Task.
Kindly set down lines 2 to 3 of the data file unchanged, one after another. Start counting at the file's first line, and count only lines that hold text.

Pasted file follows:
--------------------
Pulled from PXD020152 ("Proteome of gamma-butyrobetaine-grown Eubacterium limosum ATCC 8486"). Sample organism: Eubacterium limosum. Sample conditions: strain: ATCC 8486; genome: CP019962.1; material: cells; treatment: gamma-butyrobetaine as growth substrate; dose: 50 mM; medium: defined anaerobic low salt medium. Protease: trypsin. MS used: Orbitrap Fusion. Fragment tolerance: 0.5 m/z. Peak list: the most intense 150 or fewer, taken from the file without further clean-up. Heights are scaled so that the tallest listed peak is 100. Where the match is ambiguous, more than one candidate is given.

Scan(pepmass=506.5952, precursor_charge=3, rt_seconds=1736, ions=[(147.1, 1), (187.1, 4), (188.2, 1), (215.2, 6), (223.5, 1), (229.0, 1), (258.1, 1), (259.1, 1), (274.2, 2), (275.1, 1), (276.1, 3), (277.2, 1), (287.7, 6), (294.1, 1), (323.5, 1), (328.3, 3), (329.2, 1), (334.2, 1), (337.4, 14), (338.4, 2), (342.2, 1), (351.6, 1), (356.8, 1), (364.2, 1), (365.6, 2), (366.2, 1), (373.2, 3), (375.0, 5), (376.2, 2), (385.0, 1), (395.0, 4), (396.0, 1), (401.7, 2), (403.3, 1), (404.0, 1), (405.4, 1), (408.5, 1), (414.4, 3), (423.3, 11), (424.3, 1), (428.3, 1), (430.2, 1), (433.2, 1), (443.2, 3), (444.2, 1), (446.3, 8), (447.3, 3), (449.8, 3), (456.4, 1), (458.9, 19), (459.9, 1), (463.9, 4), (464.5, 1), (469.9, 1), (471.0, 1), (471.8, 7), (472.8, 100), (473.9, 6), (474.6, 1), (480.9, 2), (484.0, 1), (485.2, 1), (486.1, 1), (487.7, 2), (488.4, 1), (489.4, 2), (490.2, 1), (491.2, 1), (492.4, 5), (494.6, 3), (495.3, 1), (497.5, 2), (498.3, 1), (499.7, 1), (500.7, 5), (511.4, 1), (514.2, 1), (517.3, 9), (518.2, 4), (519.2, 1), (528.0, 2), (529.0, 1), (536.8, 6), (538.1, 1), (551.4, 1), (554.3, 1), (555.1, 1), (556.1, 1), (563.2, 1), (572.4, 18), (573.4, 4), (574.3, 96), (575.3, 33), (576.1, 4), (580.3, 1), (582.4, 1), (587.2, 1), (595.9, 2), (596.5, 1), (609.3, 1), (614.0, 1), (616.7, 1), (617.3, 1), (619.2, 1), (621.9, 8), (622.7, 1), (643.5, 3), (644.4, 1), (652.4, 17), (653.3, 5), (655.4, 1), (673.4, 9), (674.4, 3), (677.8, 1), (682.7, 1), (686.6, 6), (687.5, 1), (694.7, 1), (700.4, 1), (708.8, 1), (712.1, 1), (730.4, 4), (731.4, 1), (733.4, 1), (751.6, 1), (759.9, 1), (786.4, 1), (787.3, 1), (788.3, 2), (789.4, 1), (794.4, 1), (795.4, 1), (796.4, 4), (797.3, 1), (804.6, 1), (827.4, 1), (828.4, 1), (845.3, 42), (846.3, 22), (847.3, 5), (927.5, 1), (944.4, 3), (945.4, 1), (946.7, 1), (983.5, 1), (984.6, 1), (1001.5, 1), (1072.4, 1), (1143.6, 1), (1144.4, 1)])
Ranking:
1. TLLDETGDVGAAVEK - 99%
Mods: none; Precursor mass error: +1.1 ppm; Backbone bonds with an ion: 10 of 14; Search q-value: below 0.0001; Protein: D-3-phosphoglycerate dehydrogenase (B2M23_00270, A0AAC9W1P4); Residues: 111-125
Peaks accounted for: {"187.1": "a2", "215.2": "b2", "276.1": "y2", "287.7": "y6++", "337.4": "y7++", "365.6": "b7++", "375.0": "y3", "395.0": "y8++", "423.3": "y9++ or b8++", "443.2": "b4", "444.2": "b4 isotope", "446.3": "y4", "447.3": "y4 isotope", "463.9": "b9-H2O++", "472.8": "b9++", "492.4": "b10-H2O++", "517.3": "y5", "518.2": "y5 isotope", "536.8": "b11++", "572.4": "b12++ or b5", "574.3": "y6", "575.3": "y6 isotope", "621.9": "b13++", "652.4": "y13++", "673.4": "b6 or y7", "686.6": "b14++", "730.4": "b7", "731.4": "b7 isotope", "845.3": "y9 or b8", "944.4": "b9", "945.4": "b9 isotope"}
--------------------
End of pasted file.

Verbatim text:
Scan(pepmass=506.5952, precursor_charge=3, rt_seconds=1736, ions=[(147.1, 1), (187.1, 4), (188.2, 1), (215.2, 6), (223.5, 1), (229.0, 1), (258.1, 1), (259.1, 1), (274.2, 2), (275.1, 1), (276.1, 3), (277.2, 1), (287.7, 6), (294.1, 1), (323.5, 1), (328.3, 3), (329.2, 1), (334.2, 1), (337.4, 14), (338.4, 2), (342.2, 1), (351.6, 1), (356.8, 1), (364.2, 1), (365.6, 2), (366.2, 1), (373.2, 3), (375.0, 5), (376.2, 2), (385.0, 1), (395.0, 4), (396.0, 1), (401.7, 2), (403.3, 1), (404.0, 1), (405.4, 1), (408.5, 1), (414.4, 3), (423.3, 11), (424.3, 1), (428.3, 1), (430.2, 1), (433.2, 1), (443.2, 3), (444.2, 1), (446.3, 8), (447.3, 3), (449.8, 3), (456.4, 1), (458.9, 19), (459.9, 1), (463.9, 4), (464.5, 1), (469.9, 1), (471.0, 1), (471.8, 7), (472.8, 100), (473.9, 6), (474.6, 1), (480.9, 2), (484.0, 1), (485.2, 1), (486.1, 1), (487.7, 2), (488.4, 1), (489.4, 2), (490.2, 1), (491.2, 1), (492.4, 5), (494.6, 3), (495.3, 1), (497.5, 2), (498.3, 1), (499.7, 1), (500.7, 5), (511.4, 1), (514.2, 1), (517.3, 9), (518.2, 4), (519.2, 1), (528.0, 2), (529.0, 1), (536.8, 6), (538.1, 1), (551.4, 1), (554.3, 1), (555.1, 1), (556.1, 1), (563.2, 1), (572.4, 18), (573.4, 4), (574.3, 96), (575.3, 33), (576.1, 4), (580.3, 1), (582.4, 1), (587.2, 1), (595.9, 2), (596.5, 1), (609.3, 1), (614.0, 1), (616.7, 1), (617.3, 1), (619.2, 1), (621.9, 8), (622.7, 1), (643.5, 3), (644.4, 1), (652.4, 17), (653.3, 5), (655.4, 1), (673.4, 9), (674.4, 3), (677.8, 1), (682.7, 1), (686.6, 6), (687.5, 1), (694.7, 1), (700.4, 1), (708.8, 1), (712.1, 1), (730.4, 4), (731.4, 1), (733.4, 1), (751.6, 1), (759.9, 1), (786.4, 1), (787.3, 1), (788.3, 2), (789.4, 1), (794.4, 1), (795.4, 1), (796.4, 4), (797.3, 1), (804.6, 1), (827.4, 1), (828.4, 1), (845.3, 42), (846.3, 22), (847.3, 5), (927.5, 1), (944.4, 3), (945.4, 1), (946.7, 1), (983.5, 1), (984.6, 1), (1001.5, 1), (1072.4, 1), (1143.6, 1), (1144.4, 1)])
Ranking: